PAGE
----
It is easy to quote this, and it is so often quoted that it begins to seem more like literature than life. Gordon reads the Héger letters as an ‘imaginative act’, as though they were an extension of Charlotte’s essays for him. But many, and not only Gaskell, have had qualms about publishing the letters. Most have been nervous about the response they might elicit – that Charlotte would be judged harshly – but it seems to me that we ought more to be nervous about the ease with which we use and reproduce (for what effect?) lines formed by such intense emotion and written in such secrecy. We can do what we like with her work: the novels have, after all, ‘voluntarily exposed themselves to scrutiny’. And now we are almost at the heart of the adventure. It was only a few months after writing this letter that Charlotte discovered Emily’s poems, and, as she described it in her (controversial) Biographical Notice to the 1850 edition of Wuthering Heights and Agnes Grey, the dream of being published ‘took the character of a resolve’.

*

What interested me most about Harman’s description of Charlotte’s reveries wasn’t the notion that they might be drug-induced, or inappropriate or adolescent, or unhealthy for her (as Charlotte sometimes felt, calling them ‘morbidly vivid’) but how powerful they were and what, if anything, they might tell us about her imagination. Gaskell describes Charlotte’s approach to novel writing as relying, at least for plot, on unconscious methods: ‘She said that it was not every day that she could write … some mornings she would waken up and the progress of her tale lay clear and bright before her, in distinct vision.’ In those ‘phantasmic’ accounts from her time at Roe Head, Charlotte describes scenes coming to her lucidly: both characters from her created worlds (while everyone is sitting at tea she is ‘on the shores of the Calabar, looking at a defiled and violated Adrianopolis’) but also unfamiliar, intriguing images: a mysterious woman in a darkened hallway, waiting for someone … She often wrote with her eyes closed, which Sandra Gilbert and Susan Gubar use for their argument that she was ‘essentially a trance writer’. The debate about how ‘instinctive’ (therefore less impressive to some) her process was doesn’t seem to me to be the best way of evaluating the books, though it would be interesting to know. The problems in Jane Eyre aren’t to do with a failure to produce an effect on the reader, but with the sort of effect it is and what it serves. More interesting is that these accounts, as Gérin says, describe ‘the actual creative process at work’. After all, most of us have rather weak powers of imaginative projection. ‘It is not hard to imagine a ghost successfully,’ Elaine Scarry writes, ‘what is hard is successfully to imagine an object, any object, that does not look like a ghost.’ As Woolf pointed out, Charlotte’s ghosts seem more real than many real people.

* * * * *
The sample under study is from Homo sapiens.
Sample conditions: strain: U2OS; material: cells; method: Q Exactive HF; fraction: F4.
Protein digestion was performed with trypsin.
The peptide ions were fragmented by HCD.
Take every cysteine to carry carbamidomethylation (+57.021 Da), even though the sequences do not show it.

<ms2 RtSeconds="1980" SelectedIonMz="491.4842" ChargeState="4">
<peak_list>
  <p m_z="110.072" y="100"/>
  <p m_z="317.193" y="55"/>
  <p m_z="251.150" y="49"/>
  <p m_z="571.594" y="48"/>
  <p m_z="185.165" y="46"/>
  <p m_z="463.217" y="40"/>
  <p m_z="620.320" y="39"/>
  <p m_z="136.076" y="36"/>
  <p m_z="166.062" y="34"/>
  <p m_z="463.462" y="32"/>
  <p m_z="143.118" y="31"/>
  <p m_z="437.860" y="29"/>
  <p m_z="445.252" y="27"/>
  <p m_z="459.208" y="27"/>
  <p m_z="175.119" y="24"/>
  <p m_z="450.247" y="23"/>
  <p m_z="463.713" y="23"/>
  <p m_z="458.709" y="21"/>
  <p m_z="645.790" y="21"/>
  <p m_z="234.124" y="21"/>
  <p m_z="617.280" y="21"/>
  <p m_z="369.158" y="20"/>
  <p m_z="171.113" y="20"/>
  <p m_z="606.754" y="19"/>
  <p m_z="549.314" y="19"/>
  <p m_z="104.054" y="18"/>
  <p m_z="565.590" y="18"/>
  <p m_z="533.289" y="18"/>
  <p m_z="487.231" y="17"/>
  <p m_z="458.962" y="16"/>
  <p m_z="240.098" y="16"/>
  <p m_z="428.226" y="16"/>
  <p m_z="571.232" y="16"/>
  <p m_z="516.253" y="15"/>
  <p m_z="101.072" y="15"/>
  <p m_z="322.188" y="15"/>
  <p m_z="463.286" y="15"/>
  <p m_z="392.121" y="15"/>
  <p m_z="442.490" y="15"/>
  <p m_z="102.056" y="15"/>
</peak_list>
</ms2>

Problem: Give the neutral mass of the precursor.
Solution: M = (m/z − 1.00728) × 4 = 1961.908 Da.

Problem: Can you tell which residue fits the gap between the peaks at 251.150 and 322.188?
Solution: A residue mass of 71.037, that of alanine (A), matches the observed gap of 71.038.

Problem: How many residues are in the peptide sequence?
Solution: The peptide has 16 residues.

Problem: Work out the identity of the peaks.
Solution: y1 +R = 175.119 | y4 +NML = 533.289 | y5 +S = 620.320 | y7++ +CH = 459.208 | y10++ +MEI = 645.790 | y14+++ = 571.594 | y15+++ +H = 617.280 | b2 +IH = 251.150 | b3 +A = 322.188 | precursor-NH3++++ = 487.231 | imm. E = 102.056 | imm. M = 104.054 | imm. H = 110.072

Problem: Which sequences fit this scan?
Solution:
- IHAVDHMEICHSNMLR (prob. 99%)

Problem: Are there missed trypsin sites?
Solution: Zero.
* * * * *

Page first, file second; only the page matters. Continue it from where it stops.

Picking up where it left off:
Although Poems by Currer, Ellis and Acton Bell only received a few notices, they were encouraging enough for the Brontës to think of developing longer works for publication. The inheritance of £300 the sisters had each received from Aunt Branwell, while not enough to live on, made it possible for them to put off paid employment while Branwell was ill and Patrick suffering from cataracts. Wuthering Heights, The Professor and Agnes Grey were sent to various publishers in 1847 (Charlotte famously crossing off the name of the last one on the packet before sending it on again, so each publisher could see the story of its rejection) until Thomas Newby accepted Emily and Anne’s books, though they would have to pay £50 for the pleasure, to be returned if 250 copies were sold. Charlotte sent out The Professor again, and after a kinder than usual rejection note from Smith, Elder & Co, saying they would like to see other work, she promised to send them ‘a second narrative in 3 vols now in progress and nearly completed, to which I have endeavoured to impart a more vivid interest than belongs to the Professor’.

We know little about the creation of Jane Eyre. The sisters kept their writing secret, so there are no letters describing Charlotte’s ideas and decision-making. There are no notes, roughs, sketches, drafts; only the fair copy of the manuscript Charlotte sent to Smith, Elder & Co. John Pfordresher, in The Secret History of ‘Jane Eyre’, claims that ‘Brontë’s need for secrecy seems to have driven her to destroy everything about the making of the book,’ but it may be that she worked as Gaskell describes – writing only when she had a clear idea of what she wanted to say and revising little. She certainly worked quickly: getting as far as Jane’s departure from Thornfield (around 70,000 words), according to Harriet Martineau, in less than two months. The start of this work has a myth of its own. Charlotte was in Manchester, unable to leave Patrick who was recovering from his cataract operation and had to lie in a darkened room for weeks. She had just received the latest rejection note for The Professor. We imagine her, in Harman’s words, as she ‘bravely put the parcel to one side, got out her pencil and little homemade paper notebooks, and in the dismal Manchester lodgings began something entirely different’. It is one of those narrative junctures when, at the lowest point, suddenly someone sprinkles some fairy dust. Pfordresher writes: ‘at this moment, in this place, Brontë picks up her pen and writes, “There was no possibility of taking a walk that day” … these words … spring from this immediate moment in Brontë’s life. Trapped, she begins to spin an imagined tale that will permit her to escape.’